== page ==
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Parkinsonism Relat Disord. 2008 Dec;14(8):589-94. doi: 10.1016/j.parkreldis.2008.02.003. Epub 2008 Apr 18.

Effectiveness of tai chi for Parkinson's disease: a critical review.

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1
Complementary Medicine, Peninsula Medical School, Universities of Exeter & Plymouth, 25 Victoria Park Road, Exeter, Devon EX2 4NT, UK. myeong.lee@pms.ac.uk

Abstract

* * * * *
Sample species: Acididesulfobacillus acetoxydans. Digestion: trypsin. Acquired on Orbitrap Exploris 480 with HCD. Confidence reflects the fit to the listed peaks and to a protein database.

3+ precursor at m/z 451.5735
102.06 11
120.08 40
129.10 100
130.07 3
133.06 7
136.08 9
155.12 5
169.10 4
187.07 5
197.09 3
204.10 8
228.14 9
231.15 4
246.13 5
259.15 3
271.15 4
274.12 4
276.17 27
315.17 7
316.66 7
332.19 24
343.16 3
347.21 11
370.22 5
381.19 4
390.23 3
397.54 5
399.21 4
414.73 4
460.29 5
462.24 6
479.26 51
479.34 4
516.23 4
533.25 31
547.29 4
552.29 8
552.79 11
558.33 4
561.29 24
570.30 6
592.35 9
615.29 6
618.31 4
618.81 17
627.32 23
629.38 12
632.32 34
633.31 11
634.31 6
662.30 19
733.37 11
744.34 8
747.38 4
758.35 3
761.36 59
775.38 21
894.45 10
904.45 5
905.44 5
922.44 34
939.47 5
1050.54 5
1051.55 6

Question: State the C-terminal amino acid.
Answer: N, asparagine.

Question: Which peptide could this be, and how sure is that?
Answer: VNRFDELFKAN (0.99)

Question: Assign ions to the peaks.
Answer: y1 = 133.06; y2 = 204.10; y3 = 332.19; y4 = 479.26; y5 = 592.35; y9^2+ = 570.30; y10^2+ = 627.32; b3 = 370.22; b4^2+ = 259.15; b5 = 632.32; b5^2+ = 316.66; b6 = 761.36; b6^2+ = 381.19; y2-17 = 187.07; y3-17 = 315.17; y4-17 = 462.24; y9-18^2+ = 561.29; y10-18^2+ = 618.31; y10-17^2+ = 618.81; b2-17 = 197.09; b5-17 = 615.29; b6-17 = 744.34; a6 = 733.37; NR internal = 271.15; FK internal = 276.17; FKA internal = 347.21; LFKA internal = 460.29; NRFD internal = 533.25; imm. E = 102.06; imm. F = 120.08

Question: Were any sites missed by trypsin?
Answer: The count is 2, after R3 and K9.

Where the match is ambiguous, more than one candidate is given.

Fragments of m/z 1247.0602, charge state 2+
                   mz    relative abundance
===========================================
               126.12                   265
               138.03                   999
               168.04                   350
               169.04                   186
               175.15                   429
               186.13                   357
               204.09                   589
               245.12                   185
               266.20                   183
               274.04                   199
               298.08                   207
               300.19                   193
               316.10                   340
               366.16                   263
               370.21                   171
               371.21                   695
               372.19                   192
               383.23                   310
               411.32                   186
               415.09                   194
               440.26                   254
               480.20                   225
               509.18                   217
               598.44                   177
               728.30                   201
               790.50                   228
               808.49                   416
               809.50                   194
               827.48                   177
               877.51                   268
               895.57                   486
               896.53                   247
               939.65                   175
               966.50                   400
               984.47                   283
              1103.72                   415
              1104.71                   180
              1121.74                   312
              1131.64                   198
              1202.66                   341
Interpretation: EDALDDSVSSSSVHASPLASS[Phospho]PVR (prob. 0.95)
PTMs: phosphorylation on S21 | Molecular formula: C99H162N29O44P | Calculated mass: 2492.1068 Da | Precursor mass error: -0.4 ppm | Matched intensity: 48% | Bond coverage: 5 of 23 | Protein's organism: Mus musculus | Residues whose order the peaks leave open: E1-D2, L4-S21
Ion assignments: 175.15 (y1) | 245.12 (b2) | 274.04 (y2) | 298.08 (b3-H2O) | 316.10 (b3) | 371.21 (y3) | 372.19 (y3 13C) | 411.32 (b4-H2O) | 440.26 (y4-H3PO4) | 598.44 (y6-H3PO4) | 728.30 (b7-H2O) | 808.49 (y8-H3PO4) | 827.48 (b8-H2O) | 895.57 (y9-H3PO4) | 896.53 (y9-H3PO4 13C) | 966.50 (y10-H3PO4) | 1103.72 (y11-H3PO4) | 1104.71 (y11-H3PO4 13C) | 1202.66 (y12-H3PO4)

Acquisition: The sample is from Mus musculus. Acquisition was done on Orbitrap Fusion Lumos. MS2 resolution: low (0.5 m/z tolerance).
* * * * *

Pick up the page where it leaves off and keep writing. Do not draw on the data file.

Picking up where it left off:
The objective of this review is to assess the effectiveness of tai chi as a treatment option for Parkinson's disease (PD). We have searched the literature using 21 databases from their inceptions to January 2008, without language restrictions. We included all types of clinical studies regardless of their design. Their methodological quality was assessed using the modified Jadad score. Of the seven studies included, one randomised clinical trial (RCT) found tai chi to be superior to conventional exercise in terms of the Unified PD Rating Scale (UPDRS) and prevention of falls. Another RCT found no effects of tai chi on locomotor ability compared with qigong. The third RCT failed to show effects of tai chi on the UPDRS and the PD Questionnaires compared with wait list control. The remaining studies were either non-randomised (n=1) or uncontrolled clinical trials (n=3). Collectively these data show that RCTs of the tai chi for PD are feasible but scarce. Most investigations suffer from methodological flaws such as inadequate study design, poor reporting of results, small sample size, and publication without appropriate peer review process. In conclusion, the evidence is insufficient to suggest tai chi is an effective intervention for PD. Further research is required to investigate whether there are specific benefits of tai chi for people with PD, such as its potential effect on balance and on the frequency of falls.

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